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MacLoran Farm

Animal Welfare Strategy set to be renewed

[as published in the Stock Journal]

As part of its 2023-24 Budget, the Australian Government committed $5 million over 4 years to renew the Australian Animal Welfare Strategy (AAWS). This process recently commenced with the release of a discussion paper to gather initial feedback on what a renewed AAWS should look like.

The original AAWS commenced in 2004 and lapsed in 2014. It served as an overarching national framework to identify priorities, coordinate stakeholder action, and improve all animal use sectors.

Key learnings and successes from the lapsed strategy and consideration of modern challenges, opportunities, science and evidence will inform the renewed strategy development. The government intends for the renewed strategy to: provide a vision for the welfare of all animals; outline the challenges and opportunities for animal welfare in Australia; and define relevant work streams of practical actions for meaningful improvements in Australia’s animal welfare system.

The current funding does not cover the implementation of the strategy, but don’t think this means the strategy is destined to sit on a shelf. Strategies that take several years to develop will have follow up actions that governments either find more funding for when needed, or they are taken up by or imposed on others.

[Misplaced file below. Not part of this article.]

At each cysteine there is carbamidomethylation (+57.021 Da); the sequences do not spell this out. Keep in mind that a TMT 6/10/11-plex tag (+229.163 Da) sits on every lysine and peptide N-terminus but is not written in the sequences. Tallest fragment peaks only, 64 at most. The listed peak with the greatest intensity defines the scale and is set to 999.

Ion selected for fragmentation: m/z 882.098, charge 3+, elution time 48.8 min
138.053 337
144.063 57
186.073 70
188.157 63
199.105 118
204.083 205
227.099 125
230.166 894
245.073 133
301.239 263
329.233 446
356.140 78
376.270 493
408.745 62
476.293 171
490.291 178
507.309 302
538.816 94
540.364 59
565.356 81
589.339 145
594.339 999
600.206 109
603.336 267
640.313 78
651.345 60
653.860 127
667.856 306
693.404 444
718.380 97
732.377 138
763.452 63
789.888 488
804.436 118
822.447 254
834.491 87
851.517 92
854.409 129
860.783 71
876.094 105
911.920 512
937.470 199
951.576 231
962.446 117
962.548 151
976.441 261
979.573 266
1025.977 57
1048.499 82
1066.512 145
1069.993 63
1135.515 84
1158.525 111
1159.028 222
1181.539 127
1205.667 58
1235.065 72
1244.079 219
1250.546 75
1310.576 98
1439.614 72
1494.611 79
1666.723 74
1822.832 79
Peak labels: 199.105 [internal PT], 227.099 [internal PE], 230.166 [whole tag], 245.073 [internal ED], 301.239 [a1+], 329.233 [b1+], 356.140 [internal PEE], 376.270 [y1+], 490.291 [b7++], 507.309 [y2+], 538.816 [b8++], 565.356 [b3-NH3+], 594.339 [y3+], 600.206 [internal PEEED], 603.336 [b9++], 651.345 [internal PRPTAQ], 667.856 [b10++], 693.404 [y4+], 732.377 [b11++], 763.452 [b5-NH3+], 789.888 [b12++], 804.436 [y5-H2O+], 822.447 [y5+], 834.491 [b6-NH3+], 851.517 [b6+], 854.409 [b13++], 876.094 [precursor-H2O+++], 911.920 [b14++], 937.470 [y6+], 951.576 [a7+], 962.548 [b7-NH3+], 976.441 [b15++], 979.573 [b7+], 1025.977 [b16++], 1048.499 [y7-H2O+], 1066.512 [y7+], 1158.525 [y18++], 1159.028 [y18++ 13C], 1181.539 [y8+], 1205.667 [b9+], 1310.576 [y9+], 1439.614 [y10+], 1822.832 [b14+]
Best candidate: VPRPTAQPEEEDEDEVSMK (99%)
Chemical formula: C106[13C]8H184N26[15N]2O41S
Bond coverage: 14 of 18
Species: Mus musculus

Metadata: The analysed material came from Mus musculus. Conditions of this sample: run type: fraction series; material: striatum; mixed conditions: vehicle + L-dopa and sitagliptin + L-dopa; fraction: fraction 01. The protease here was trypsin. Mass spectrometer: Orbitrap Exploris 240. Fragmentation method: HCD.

Environment and animal activism has increased considerably over recent years, with the livestock industry frequently the target of this activity. Unfortunately, the selective and targeted approach these groups take has impacted the objectivity of some government policies around emotive issues like animal welfare and carbon emissions.

The renewed strategy provides an opportunity to reset the collective narrative around animal welfare in livestock and production animals in this country, particularly for the red meat and wool industries.

Encouragingly, the discussion paper acknowledges the important role animal industries play in Australia’s animal welfare system and that some industries have developed their own best practice guidelines, certification and quality assurance systems, and sustainability frameworks to guide and monitor industry practices.

For our industry that includes considerable investment in a suite of best practice programs and guidelines that ensure good animal welfare such as the Livestock Production Assurance Program and Fit to Load Guidelines, and sustainability leadership through the Beef and Sheep Sustainability Frameworks and the revamped SustainaWOOL Integrity Scheme.

Industry frameworks need to be a key consideration in developing the renewed strategy as they incorporate contemporary science and evidence with the unique production conditions experienced across Australia that guide fit-for-purpose programs and systems that deliver continual animal welfare improvement.

The Federal Government policy to phase out live sheep exports is a current example of a vexed government-industry issue with different perspectives about what Australia’s role is in setting the global animal welfare standards. It also demonstrates a willingness by government to dismiss contemporary industry practice.

The renewed strategy should deliver a greater understanding and collective ownership of Australia’s animal welfare credentials and our continued improvement path to help ensure governments, regardless of colour, are not unduly influenced by animal activist agendas.

by Travis Tobin

Published: 25 April 2024